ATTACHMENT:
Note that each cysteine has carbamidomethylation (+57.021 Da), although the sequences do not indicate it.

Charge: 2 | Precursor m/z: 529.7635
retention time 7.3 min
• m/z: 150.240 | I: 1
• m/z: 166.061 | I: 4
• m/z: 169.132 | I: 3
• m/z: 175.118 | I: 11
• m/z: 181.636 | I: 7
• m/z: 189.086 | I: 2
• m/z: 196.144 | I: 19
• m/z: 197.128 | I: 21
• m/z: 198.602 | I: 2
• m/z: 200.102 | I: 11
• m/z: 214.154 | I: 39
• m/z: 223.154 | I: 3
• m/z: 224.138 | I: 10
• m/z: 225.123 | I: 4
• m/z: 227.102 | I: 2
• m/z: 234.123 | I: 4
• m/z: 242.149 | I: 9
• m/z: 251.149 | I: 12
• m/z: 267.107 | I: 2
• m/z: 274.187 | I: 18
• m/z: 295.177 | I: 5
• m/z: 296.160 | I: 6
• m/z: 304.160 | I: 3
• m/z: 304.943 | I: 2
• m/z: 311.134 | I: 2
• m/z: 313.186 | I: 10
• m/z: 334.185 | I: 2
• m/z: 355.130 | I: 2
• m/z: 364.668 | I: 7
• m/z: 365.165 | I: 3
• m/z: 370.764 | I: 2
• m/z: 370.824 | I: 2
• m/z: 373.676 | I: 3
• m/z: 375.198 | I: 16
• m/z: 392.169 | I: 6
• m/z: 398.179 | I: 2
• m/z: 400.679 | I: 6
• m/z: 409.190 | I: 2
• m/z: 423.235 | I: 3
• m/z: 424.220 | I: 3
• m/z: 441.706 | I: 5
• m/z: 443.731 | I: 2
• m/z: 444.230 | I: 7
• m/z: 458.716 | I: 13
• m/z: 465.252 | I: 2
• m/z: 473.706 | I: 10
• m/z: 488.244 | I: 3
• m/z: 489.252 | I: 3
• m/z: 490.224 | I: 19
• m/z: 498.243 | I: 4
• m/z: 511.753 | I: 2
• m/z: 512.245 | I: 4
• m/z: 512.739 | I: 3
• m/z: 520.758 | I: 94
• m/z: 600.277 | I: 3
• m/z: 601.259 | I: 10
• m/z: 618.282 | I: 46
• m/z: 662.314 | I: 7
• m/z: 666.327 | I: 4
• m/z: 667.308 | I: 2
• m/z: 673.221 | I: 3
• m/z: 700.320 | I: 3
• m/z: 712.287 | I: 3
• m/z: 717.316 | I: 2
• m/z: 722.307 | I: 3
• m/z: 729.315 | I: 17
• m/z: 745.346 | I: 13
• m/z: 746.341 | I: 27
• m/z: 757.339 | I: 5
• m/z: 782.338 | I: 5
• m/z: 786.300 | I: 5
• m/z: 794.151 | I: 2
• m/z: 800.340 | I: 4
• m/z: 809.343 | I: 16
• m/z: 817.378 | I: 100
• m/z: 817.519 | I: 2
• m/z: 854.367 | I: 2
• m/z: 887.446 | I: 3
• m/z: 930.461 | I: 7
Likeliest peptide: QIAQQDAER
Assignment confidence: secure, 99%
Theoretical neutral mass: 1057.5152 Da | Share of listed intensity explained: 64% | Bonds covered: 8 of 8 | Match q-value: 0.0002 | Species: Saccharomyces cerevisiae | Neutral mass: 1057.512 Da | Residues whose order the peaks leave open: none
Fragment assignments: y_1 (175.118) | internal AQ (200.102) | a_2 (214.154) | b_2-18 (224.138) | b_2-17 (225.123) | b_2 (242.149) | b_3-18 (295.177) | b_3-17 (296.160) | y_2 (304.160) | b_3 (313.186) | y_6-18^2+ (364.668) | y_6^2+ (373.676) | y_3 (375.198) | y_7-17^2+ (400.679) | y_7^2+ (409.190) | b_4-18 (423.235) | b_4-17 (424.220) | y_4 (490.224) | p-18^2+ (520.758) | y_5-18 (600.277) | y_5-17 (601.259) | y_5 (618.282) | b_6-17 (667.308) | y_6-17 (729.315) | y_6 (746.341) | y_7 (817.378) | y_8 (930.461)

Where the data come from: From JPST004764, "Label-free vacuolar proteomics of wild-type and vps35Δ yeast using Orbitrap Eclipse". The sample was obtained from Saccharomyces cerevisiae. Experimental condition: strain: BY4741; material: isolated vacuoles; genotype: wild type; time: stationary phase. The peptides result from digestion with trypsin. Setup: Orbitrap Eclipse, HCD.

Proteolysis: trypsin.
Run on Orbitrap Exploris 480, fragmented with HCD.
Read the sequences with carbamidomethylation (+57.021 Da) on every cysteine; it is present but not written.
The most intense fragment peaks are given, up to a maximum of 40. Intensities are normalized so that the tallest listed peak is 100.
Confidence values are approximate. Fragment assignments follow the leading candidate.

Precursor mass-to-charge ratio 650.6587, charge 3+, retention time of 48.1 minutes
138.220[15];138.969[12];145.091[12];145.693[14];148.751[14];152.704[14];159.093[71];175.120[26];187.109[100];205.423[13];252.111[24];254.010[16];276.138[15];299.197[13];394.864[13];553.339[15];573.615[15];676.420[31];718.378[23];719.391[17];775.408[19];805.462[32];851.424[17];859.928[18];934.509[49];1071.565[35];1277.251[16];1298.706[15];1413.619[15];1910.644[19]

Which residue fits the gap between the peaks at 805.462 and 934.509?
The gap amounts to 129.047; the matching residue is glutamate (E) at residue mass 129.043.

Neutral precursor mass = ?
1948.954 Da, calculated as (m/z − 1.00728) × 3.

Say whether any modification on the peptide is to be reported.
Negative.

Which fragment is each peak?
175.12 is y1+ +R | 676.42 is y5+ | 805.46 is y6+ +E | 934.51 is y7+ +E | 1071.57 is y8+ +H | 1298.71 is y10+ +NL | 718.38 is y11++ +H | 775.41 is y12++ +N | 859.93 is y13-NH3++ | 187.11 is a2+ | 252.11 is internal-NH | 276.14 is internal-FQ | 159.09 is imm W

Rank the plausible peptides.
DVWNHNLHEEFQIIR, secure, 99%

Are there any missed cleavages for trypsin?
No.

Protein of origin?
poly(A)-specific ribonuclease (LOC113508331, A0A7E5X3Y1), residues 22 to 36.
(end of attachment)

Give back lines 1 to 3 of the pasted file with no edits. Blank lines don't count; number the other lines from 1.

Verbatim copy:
Note that each cysteine has carbamidomethylation (+57.021 Da), although the sequences do not indicate it.

Charge: 2 | Precursor m/z: 529.7635
retention time 7.3 min